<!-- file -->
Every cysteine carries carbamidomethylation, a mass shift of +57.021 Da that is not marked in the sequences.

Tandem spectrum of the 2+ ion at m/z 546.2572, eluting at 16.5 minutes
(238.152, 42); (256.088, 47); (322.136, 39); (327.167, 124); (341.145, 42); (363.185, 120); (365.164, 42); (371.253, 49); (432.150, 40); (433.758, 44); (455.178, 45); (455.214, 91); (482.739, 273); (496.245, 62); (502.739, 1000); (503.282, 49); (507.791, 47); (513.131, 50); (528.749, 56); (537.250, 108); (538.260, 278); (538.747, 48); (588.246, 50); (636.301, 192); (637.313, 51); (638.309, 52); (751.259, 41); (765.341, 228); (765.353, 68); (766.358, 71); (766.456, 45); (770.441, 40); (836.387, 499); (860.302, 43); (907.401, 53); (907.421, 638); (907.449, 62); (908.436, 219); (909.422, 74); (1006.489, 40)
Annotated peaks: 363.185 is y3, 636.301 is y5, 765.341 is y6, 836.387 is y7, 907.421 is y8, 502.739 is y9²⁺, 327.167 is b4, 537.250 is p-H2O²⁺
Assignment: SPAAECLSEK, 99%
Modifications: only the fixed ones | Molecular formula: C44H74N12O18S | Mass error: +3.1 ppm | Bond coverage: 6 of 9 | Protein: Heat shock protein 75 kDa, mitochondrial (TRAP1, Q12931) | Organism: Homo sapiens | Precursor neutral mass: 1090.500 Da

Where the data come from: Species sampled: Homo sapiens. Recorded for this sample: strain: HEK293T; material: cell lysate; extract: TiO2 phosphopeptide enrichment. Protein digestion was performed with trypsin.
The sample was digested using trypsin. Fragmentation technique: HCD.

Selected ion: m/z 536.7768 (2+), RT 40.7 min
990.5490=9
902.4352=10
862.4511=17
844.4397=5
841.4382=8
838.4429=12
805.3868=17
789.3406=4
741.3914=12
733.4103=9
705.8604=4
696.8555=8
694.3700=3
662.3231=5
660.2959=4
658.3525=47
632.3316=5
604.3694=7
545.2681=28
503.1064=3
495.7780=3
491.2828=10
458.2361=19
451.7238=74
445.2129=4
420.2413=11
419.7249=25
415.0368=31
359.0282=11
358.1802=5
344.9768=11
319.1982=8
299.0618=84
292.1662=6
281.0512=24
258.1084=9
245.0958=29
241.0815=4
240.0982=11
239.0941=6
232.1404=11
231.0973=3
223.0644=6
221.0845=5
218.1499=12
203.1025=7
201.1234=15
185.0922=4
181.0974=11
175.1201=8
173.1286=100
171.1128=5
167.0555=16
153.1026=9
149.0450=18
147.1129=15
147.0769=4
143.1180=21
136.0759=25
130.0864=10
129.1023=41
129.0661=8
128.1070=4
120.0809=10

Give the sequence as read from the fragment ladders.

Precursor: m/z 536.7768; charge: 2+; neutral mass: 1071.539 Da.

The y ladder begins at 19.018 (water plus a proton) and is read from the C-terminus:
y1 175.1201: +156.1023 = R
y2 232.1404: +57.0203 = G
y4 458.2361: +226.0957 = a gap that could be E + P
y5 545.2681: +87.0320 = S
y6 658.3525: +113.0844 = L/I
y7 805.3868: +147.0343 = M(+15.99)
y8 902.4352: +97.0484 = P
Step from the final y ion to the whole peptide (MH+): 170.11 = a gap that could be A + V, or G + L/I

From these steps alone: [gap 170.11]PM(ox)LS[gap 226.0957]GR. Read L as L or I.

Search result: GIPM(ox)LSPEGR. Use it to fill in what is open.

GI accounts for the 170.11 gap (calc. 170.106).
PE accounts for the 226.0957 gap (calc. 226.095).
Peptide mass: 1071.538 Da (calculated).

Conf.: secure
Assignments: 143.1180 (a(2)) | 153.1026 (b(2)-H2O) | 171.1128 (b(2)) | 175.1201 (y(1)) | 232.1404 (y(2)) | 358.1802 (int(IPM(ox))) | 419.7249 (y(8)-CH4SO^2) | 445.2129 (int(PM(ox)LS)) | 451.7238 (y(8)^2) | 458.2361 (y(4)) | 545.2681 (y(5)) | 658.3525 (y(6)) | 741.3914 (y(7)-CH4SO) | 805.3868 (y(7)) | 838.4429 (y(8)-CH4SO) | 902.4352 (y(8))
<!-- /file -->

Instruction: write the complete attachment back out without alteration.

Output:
Every cysteine carries carbamidomethylation, a mass shift of +57.021 Da that is not marked in the sequences.

Tandem spectrum of the 2+ ion at m/z 546.2572, eluting at 16.5 minutes
(238.152, 42); (256.088, 47); (322.136, 39); (327.167, 124); (341.145, 42); (363.185, 120); (365.164, 42); (371.253, 49); (432.150, 40); (433.758, 44); (455.178, 45); (455.214, 91); (482.739, 273); (496.245, 62); (502.739, 1000); (503.282, 49); (507.791, 47); (513.131, 50); (528.749, 56); (537.250, 108); (538.260, 278); (538.747, 48); (588.246, 50); (636.301, 192); (637.313, 51); (638.309, 52); (751.259, 41); (765.341, 228); (765.353, 68); (766.358, 71); (766.456, 45); (770.441, 40); (836.387, 499); (860.302, 43); (907.401, 53); (907.421, 638); (907.449, 62); (908.436, 219); (909.422, 74); (1006.489, 40)
Annotated peaks: 363.185 is y3, 636.301 is y5, 765.341 is y6, 836.387 is y7, 907.421 is y8, 502.739 is y9²⁺, 327.167 is b4, 537.250 is p-H2O²⁺
Assignment: SPAAECLSEK, 99%
Modifications: only the fixed ones | Molecular formula: C44H74N12O18S | Mass error: +3.1 ppm | Bond coverage: 6 of 9 | Protein: Heat shock protein 75 kDa, mitochondrial (TRAP1, Q12931) | Organism: Homo sapiens | Precursor neutral mass: 1090.500 Da

Where the data come from: Species sampled: Homo sapiens. Recorded for this sample: strain: HEK293T; material: cell lysate; extract: TiO2 phosphopeptide enrichment. Protein digestion was performed with trypsin.
The sample was digested using trypsin. Fragmentation technique: HCD.

Selected ion: m/z 536.7768 (2+), RT 40.7 min
990.5490=9
902.4352=10
862.4511=17
844.4397=5
841.4382=8
838.4429=12
805.3868=17
789.3406=4
741.3914=12
733.4103=9
705.8604=4
696.8555=8
694.3700=3
662.3231=5
660.2959=4
658.3525=47
632.3316=5
604.3694=7
545.2681=28
503.1064=3
495.7780=3
491.2828=10
458.2361=19
451.7238=74
445.2129=4
420.2413=11
419.7249=25
415.0368=31
359.0282=11
358.1802=5
344.9768=11
319.1982=8
299.0618=84
292.1662=6
281.0512=24
258.1084=9
245.0958=29
241.0815=4
240.0982=11
239.0941=6
232.1404=11
231.0973=3
223.0644=6
221.0845=5
218.1499=12
203.1025=7
201.1234=15
185.0922=4
181.0974=11
175.1201=8
173.1286=100
171.1128=5
167.0555=16
153.1026=9
149.0450=18
147.1129=15
147.0769=4
143.1180=21
136.0759=25
130.0864=10
129.1023=41
129.0661=8
128.1070=4
120.0809=10

Give the sequence as read from the fragment ladders.

Precursor: m/z 536.7768; charge: 2+; neutral mass: 1071.539 Da.

The y ladder begins at 19.018 (water plus a proton) and is read from the C-terminus:
y1 175.1201: +156.1023 = R
y2 232.1404: +57.0203 = G
y4 458.2361: +226.0957 = a gap that could be E + P
y5 545.2681: +87.0320 = S
y6 658.3525: +113.0844 = L/I
y7 805.3868: +147.0343 = M(+15.99)
y8 902.4352: +97.0484 = P
Step from the final y ion to the whole peptide (MH+): 170.11 = a gap that could be A + V, or G + L/I

From these steps alone: [gap 170.11]PM(ox)LS[gap 226.0957]GR. Read L as L or I.

Search result: GIPM(ox)LSPEGR. Use it to fill in what is open.

GI accounts for the 170.11 gap (calc. 170.106).
PE accounts for the 226.0957 gap (calc. 226.095).
Peptide mass: 1071.538 Da (calculated).

Conf.: secure
Assignments: 143.1180 (a(2)) | 153.1026 (b(2)-H2O) | 171.1128 (b(2)) | 175.1201 (y(1)) | 232.1404 (y(2)) | 358.1802 (int(IPM(ox))) | 419.7249 (y(8)-CH4SO^2) | 445.2129 (int(PM(ox)LS)) | 451.7238 (y(8)^2) | 458.2361 (y(4)) | 545.2681 (y(5)) | 658.3525 (y(6)) | 741.3914 (y(7)-CH4SO) | 805.3868 (y(7)) | 838.4429 (y(8)-CH4SO) | 902.4352 (y(8))